Well-being

In the Deep

My summer has been spent in the deep. How about yours?

Remember the story in Luke 5? The fishermen were weary from their work and they hadn't caught much. Jesus got into one of the boats and told Simon to go out into the deep water.

When they got to the deep, Jesus said to let the fishing nets back down. When they did, they caught so much that the nets began to break. The fishermen had to call for help because the boats were so full!

What's the point of this story? I'm not a theologian. I'm a pretty simple woman. What this says to me is that sometimes we wait, and wait, and wait - any we have to result for our waiting or our efforts. Sometimes, we have to go out a little deeper and hang in there - and then we will see some result.

Life is like that. When we're in pain, or struggling, or outright suffering - we want to escape. We drink, or eat, or sleep too much, or do any number of other distracting things - anything to avoid sitting in the deep for a while.

When I was younger, after the loss of both of my parents in my teens, I had anxiety issues. You know what I mean? So many things made me feel anxious - new experiences, talking to new people, going to new places. Anxiety really limited my life for a while.

What did I do? I learned to sit with the anxiety rather than try to run away from it.

Anxiety wasn't going to kill me. The more I ran away from it, the more it controlled me.

I learned to sit with it and calm myself.

A willingness to sit in the deep for a bit yielded a calmer, more focused Christine.

My time in the deep now is different from when I was younger. My relationship issues and life challenges are different from then. But they are still hard.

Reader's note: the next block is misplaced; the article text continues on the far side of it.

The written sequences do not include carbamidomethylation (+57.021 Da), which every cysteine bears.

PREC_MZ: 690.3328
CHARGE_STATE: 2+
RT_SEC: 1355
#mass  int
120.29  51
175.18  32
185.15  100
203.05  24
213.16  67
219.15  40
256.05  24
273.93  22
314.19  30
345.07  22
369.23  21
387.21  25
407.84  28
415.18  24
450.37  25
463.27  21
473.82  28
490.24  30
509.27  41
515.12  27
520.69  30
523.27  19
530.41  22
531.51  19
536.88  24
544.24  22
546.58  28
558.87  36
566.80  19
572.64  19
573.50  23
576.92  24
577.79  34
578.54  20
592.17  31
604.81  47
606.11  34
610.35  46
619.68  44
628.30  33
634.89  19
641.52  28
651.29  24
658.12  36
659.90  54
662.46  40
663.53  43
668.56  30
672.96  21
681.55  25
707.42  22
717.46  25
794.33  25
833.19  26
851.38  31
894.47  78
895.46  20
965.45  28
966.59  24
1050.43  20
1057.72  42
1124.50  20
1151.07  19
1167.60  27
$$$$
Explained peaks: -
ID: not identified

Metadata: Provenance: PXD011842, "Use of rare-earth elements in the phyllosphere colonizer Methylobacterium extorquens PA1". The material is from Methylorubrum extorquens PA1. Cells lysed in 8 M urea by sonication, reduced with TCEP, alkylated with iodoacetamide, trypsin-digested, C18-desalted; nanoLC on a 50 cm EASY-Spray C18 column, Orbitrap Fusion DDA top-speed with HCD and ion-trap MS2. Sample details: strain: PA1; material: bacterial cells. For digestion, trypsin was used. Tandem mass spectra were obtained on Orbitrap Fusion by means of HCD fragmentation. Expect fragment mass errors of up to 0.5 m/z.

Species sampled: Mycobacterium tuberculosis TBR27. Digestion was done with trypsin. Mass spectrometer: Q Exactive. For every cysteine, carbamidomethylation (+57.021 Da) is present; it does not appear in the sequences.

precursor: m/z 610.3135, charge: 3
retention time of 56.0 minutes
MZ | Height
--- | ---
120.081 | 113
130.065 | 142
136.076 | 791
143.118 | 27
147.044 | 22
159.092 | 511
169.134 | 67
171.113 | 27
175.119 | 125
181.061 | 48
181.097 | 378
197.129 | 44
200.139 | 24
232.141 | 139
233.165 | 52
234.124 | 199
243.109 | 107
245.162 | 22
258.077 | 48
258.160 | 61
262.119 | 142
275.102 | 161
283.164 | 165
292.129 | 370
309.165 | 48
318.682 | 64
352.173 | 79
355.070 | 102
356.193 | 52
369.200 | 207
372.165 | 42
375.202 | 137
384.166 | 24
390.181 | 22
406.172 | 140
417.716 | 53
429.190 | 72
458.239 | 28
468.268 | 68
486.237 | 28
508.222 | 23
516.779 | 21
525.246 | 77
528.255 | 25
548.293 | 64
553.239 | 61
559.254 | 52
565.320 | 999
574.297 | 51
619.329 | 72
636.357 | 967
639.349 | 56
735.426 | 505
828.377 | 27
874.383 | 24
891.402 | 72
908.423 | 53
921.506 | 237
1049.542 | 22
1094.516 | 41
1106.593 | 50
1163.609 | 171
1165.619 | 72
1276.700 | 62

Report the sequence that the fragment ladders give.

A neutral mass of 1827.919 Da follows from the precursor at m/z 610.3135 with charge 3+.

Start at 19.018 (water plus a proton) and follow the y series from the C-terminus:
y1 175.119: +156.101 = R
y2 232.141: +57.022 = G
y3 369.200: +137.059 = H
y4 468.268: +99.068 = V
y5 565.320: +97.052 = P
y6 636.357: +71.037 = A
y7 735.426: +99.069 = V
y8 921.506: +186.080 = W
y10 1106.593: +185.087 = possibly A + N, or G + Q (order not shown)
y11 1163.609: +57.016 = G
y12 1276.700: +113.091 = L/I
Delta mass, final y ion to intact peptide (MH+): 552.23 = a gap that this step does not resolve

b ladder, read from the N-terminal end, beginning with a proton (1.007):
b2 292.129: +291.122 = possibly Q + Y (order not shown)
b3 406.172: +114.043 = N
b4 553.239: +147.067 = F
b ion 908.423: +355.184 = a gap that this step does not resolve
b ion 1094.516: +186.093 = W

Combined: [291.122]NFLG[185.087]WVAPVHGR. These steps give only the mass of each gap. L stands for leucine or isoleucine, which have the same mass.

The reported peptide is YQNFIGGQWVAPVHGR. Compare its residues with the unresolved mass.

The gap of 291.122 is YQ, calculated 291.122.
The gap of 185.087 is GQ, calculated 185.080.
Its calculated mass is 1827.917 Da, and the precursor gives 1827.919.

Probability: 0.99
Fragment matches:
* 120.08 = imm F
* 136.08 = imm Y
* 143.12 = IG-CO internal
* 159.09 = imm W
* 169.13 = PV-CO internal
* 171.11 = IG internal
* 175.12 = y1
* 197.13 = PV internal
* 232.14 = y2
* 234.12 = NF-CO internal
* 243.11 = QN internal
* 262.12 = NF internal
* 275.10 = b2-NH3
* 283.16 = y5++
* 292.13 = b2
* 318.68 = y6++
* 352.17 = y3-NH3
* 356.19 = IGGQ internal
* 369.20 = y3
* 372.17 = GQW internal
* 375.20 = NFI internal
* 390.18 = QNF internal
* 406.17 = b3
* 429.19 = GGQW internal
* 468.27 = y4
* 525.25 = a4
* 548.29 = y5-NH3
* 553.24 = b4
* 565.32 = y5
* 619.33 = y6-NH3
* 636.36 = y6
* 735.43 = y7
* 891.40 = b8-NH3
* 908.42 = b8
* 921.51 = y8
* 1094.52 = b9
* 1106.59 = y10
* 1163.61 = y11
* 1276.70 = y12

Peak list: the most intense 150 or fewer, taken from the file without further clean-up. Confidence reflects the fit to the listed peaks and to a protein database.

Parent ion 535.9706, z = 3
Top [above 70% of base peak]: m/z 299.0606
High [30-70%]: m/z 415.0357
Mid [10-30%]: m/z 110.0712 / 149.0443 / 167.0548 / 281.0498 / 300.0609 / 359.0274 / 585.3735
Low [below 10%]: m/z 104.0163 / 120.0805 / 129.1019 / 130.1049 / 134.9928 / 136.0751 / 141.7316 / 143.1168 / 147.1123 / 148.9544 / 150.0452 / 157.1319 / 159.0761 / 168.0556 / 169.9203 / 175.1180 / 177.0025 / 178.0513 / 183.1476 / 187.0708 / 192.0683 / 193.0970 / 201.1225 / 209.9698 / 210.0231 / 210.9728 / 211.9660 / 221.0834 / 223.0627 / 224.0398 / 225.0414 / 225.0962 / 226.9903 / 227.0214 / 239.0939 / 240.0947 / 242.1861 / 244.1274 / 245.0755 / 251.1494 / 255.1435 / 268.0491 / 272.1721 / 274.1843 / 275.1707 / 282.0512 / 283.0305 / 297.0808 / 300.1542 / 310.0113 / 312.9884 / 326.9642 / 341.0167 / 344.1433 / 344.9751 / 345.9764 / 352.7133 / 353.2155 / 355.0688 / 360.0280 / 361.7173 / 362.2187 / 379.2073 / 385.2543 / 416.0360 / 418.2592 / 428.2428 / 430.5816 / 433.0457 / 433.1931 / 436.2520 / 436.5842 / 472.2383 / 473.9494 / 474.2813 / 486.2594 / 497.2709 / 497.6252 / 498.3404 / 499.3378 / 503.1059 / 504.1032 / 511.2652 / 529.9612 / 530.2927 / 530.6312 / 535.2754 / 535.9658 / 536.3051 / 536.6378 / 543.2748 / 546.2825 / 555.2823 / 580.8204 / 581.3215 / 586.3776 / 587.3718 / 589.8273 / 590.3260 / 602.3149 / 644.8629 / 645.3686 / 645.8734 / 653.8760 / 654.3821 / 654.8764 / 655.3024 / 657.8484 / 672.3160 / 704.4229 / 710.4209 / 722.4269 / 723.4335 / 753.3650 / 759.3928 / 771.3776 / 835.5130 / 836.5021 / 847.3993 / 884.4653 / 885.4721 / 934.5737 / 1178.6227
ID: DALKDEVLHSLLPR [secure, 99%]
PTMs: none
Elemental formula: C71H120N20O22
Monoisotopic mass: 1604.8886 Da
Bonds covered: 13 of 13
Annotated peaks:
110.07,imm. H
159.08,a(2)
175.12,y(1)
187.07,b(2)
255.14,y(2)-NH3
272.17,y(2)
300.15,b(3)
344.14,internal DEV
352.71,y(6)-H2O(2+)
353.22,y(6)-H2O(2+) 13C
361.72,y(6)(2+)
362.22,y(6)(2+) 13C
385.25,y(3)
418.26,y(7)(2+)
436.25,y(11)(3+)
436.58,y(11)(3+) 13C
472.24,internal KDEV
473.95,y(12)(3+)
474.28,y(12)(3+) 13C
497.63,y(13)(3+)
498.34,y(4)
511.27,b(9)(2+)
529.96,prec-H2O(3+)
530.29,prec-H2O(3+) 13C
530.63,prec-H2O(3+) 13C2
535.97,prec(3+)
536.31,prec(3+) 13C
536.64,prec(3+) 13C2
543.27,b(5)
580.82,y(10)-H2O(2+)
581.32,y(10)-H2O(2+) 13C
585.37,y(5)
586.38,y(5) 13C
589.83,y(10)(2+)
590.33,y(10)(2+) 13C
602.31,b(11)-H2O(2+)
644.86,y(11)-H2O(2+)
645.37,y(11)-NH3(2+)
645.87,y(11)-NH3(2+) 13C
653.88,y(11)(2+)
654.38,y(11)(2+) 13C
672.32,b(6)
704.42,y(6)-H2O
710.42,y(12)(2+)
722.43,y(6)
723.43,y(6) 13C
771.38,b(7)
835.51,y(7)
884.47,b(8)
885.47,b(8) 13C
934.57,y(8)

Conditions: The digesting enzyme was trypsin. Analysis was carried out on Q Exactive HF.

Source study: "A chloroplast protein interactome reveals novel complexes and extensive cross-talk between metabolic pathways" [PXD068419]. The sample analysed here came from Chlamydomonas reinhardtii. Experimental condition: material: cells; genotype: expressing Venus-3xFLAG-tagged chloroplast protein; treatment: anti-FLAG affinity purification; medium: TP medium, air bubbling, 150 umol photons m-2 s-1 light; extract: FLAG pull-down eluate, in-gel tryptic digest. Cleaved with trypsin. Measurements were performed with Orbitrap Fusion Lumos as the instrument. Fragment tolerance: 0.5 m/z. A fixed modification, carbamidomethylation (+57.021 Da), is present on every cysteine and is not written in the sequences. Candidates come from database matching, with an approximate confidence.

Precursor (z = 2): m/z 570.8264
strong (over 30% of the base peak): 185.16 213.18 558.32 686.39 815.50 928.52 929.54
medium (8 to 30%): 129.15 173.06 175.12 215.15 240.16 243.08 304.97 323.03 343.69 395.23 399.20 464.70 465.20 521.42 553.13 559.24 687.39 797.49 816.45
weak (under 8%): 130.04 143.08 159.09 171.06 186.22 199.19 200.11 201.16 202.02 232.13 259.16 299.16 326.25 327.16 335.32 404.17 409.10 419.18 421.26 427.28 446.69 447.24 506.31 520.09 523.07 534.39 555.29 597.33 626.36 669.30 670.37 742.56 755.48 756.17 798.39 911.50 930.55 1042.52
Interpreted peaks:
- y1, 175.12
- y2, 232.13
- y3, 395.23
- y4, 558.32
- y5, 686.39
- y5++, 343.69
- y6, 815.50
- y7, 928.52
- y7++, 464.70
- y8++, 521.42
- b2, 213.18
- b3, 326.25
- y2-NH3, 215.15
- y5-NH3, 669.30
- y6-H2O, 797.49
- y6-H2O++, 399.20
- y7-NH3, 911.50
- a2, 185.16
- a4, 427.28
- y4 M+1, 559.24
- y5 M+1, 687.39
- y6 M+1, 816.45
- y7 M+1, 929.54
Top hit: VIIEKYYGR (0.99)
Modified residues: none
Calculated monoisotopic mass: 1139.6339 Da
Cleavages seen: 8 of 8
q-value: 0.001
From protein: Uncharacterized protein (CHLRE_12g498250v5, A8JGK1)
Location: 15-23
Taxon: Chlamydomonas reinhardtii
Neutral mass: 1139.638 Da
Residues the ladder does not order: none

I can sit with them, and learn from them - or I can run away from them and avoid them.

Avoiding them only ensures a life lived at a shallow level. Choosing to not examine my discontent or disconnection in relationships means things will never change or get better.

Therapists would refer to this as learning to sit with your feelings. Feelings are funny things. We distrust them. In learning to distrust them, when they pop up (sometimes like a volcano!) our first instinct is to resist them.

Your brain said, O my goodness. This feeling is strong. I shouldn't be feeling this level of emotion. I must suppress this feeling.

At first, suppressing might be easy. We tamp the feeling down and keep moving.

Feelings are like a pressure cooker. If we let the pressure build up and don't allow some steam to escape, we will blow!

Blowing might mean uncomfortable feelings, or anxiety, or depression from unrelenting stress.

You can control your feelings for a while. Left unattended and unexpressed, they will work against you.

So what do you do?

Be willing to stay in the deep for a bit.

So what does this look like? Here's the toughie - you have to quit judging your feelings.

It happens like this: You feel a feeling, you don't like the feeling, you label it as bad or unacceptable, you stuff it down.

The next time that feeling returns, it's a little stronger - kind of like a bully. You didn't deal with it earlier, so now it's going to take another shot at you.

As you continue to judge the feelings and divert yourself away from dealing with them, the feelings acquire power.

What happens when we sit in the deep a bit and realize that feelings aren't going to kill us?

Peace. Relief. Self acceptance. Calm.

How about you? Trust yourself to sit in the deep a bit. It will change you.

The gift it will give you is perspective- a gem of rare beauty.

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Because mothering is wonderful ... except when it's not.